Colorado PROFILES, The Colorado Clinical and Translational Sciences Institute (CCTSI)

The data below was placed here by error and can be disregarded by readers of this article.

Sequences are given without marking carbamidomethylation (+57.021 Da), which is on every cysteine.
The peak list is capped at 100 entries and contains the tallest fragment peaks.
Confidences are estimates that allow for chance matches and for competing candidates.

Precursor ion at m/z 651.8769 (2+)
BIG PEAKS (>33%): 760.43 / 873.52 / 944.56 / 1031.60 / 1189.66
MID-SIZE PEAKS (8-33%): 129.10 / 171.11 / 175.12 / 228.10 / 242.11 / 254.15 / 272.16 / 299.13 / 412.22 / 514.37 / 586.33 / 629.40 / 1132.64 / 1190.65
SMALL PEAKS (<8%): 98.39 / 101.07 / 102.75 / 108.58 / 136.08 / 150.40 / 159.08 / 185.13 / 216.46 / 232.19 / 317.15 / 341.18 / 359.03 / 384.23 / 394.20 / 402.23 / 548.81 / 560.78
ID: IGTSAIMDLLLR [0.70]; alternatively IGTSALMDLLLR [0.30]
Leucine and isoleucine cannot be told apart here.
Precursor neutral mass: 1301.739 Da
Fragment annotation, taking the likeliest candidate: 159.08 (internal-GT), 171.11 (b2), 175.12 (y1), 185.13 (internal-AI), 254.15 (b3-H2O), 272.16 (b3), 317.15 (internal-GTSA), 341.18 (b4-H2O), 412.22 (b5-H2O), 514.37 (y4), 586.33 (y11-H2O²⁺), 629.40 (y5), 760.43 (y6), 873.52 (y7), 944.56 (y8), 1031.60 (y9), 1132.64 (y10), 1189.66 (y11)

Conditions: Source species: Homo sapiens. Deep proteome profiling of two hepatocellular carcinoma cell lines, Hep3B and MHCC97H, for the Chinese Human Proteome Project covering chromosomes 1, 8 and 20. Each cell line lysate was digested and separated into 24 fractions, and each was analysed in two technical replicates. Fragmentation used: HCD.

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Progesterone has a proliferative effect in the normal breast and in breast cancers, and progesterone antagonists are growth inhibitory. Progestin effects are mediated by progesterone receptors (PR) and in breast cancer cells, there are two naturally occurring isoforms -- the 120 kDa B-receptors (PRB) and the N-terminally truncated 94 kDa A- receptors (PRA). since both homo- and heterodimers can form between them, three classes of receptor dimers (A:A, A:B, B:B) can bind to DNA, each having a potentially different transcriptional effect. To analyze the mechanisms of PR dimerization and the functional heterogeneity imparted by the three dimeric classes, in the context of progesterone agonist and antagonist actions in breast cancer, the following aims are proposed: Aim 1: To characterize progestin agonist action by analyzing PR dimerization, DNA binding, and transcription. We will use DNA binding domain (DBD) mutants of PR, and wild-type PRA and PRB, plus in vitro and in vivo functional assays, to characterize PR dimerization, to analyze the influence of DNA structure on dimerization, and to analyze the functional capacity of PR homo- and heterodimers when occupied by the agonist R5020. We will also construct mutants of a "leucine zipper" module likely to include the dimerization domain of PR, map its boundaries and key amino acids, and analyze its role in PR dimerization. Aim 2: To define the molecular mechanisms of two classes of progesterone antagonists. Three different antagonists inhibit transactivation by R5020, and one blocks binding of PR to DNA. We will analyze mechanisms of PRA and PRB homo- and heterodimerization, DNA binding and transactivation under the influence of the antagonists. We will analyze the role of progesterone response element (PRE) structure, promoter complexity, and cell specificity on transcriptional regulation by antiprogestins. We will address mechanisms involved in the dual agonist/antagonist actions of antiprogestins focusing on the possible role of cAMP in this functional switch. Aim 3: To analyze breast cancer cell proliferation as influenced by progestin agonists and antagonists, and to analyze a possible natural PR mutant. We will identify cell lines having phenotypically different responses to progestin agonists and antagonists, and use dual parameter flow cytometry (FCM) to quantitate proliferative effects and analyze heterogeneity of cell subpopulations as they are influenced by the progestins alone, or when combined with estradiol and tamoxifen. Hormone effects on cell cycle parameters will be measured, and improved FCM methods will be developed to quantitate S- phase, the non-proliferative G0 population, and a progestin marker. A PR-negative T47D line will be generated for use in transfection and as a control for the proliferation studies. Since mutant receptors may be involved in development of hormone resistance, we will characterize a putative natural PR mutant. We anticipate that these studies will begin to define molecular mechanisms of progestin actions in human breast cancers.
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